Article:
Keywords: Utilities, ownership, productivity, electricity distribution, Energiewende
    JEL: L94 L51 L98
    Date: 2017
  9. By: Wolf-Peter Schill; Alexander Zerrahn; Friedich Kunz
    Abstract: We examine the role of prosumage of solar electricity, i.e. PV self-generation combined with distributed storage, in the context of the low-carbon energy transformation. First, we devise a qualitative account of arguments in favor of and against prosumage. Second, we give an overview of prosumage in Germany. Prosumage will likely gain momentum as support payments expire for an increasing share of PV capacities after 2020. Third, we model possible system effects in a German2035 scenario. Prosumage batteries allow for a notable substitution of other storage facilities only if fully available for market interactions. System-friendly operation would also help limiting cost increases. We conclude that policymakers should not unnecessarily restrict prosumage, but consider system and distributional aspects.
    Keywords: Prosumage, battery storage, PV, energy transformation, DIETER
    JEL: C61 Q42 Q48
    Date: 2017
  10. By: Rudik, Ivan
    Abstract: Many environmental standards are expressed in terms of intensity rather than absolute levels. In some cases, intensity standards are associated with tradable credit markets to mitigate the firms’ compliance costs. I develop a jurisdictional model of credit trading under an intensity standard, framed in terms of a Renewable Portfolio Standard for electric utilities. I find that jurisdictions of firms with high costs of compliance may actually be better off by not allowing inter-jurisdictional credit trading. Counterintuitively, increasing the stringency of the intensity standard under credit trading can have the opposite of the intended effect and decrease renewable electricity generation.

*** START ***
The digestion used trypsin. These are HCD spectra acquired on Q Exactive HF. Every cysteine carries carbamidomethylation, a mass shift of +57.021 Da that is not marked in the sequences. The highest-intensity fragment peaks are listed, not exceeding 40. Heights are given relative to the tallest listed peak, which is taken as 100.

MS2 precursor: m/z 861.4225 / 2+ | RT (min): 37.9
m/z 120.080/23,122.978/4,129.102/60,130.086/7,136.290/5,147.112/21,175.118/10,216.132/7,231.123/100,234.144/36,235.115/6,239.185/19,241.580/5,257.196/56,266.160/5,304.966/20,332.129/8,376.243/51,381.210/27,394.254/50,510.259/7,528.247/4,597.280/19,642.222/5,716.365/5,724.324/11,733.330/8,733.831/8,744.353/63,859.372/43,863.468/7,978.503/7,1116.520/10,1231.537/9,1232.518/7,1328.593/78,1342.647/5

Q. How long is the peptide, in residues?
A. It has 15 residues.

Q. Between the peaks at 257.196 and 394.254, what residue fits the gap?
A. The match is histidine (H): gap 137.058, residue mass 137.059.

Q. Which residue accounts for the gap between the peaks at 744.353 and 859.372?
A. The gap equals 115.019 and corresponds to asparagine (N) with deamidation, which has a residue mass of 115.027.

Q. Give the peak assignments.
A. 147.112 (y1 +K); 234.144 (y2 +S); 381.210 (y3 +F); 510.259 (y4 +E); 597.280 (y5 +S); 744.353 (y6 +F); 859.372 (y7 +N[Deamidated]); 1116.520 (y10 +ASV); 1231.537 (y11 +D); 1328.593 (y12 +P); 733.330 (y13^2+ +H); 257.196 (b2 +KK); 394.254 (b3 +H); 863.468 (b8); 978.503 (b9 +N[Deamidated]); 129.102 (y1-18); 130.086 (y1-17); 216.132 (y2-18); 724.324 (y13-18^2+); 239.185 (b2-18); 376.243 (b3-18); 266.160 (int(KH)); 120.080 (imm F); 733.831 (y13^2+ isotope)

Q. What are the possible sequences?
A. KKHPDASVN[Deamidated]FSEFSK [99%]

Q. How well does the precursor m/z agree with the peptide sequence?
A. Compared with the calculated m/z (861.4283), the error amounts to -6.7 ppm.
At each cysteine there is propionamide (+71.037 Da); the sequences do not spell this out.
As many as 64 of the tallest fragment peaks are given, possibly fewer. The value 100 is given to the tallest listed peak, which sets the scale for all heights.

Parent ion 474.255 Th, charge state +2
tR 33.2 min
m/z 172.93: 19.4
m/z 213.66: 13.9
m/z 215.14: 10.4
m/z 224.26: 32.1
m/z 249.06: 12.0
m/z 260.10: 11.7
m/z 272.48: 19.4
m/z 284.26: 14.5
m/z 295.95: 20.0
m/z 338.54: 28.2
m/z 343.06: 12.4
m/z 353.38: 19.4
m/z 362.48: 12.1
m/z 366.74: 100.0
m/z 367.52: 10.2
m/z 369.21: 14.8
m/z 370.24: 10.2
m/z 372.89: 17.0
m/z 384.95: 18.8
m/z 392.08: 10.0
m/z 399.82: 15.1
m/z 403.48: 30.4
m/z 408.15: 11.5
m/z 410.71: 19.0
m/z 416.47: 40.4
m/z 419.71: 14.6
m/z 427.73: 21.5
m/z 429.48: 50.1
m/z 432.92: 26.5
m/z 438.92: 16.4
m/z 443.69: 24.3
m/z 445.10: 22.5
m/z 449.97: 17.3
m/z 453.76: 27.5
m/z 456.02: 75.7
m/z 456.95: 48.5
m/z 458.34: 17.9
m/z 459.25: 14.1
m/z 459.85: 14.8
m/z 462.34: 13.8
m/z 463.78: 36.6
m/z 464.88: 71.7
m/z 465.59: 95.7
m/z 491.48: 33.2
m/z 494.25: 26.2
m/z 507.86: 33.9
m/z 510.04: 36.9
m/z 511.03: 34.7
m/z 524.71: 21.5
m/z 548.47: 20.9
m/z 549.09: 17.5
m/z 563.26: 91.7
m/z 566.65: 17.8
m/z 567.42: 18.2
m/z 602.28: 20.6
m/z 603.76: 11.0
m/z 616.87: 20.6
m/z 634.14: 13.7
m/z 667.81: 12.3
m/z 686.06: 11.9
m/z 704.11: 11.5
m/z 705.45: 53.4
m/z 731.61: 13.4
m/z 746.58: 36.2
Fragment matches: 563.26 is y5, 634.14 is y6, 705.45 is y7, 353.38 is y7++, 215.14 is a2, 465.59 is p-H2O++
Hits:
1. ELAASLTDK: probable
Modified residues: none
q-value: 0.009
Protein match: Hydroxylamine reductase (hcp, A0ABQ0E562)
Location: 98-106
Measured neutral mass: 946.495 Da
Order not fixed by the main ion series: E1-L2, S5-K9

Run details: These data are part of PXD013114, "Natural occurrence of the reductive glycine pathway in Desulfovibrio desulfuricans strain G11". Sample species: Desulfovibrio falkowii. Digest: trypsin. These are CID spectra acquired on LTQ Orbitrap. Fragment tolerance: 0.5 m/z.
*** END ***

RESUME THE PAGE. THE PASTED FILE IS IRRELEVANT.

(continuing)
Date: 2016–02–02
  11. By: Michelsen, Claus; El-Shagi, Makram; Rosenschon, Sebastian
    Abstract: The impact of environmental regulation on market diffusion and market entry of "green'', innovative buildings in the housing market is studied using a unique data set of German residential buildings. Particularly, we analyze how energy efficiency regulation, in terms of minimum standards, affects energy-requirements in newly constructed buildings over time in both, the high and low quality housing segment. The data we use consists of a large sample of German apartment houses built between 1950 and 2005. We develop a new measure for regulation intensity and apply a panel-error-correction regression model to energy requirements of low and high quality housing. Our findings suggest that regulation is effective and significantly impacts technology adoption in low quality housing. Moreover, we find that regulation indirectly also positively affects energy efficiency in the high quality housing markets. This suggests that tighter building codes have a substantial impact on both, the entry and the diffusion of ``green'' buildings in the housing market.
    JEL: D20 Q40 R30
    Date: 2016
  12. By: Briglauer, Wolfgang; Cambini, Carlo; Melani, Sauro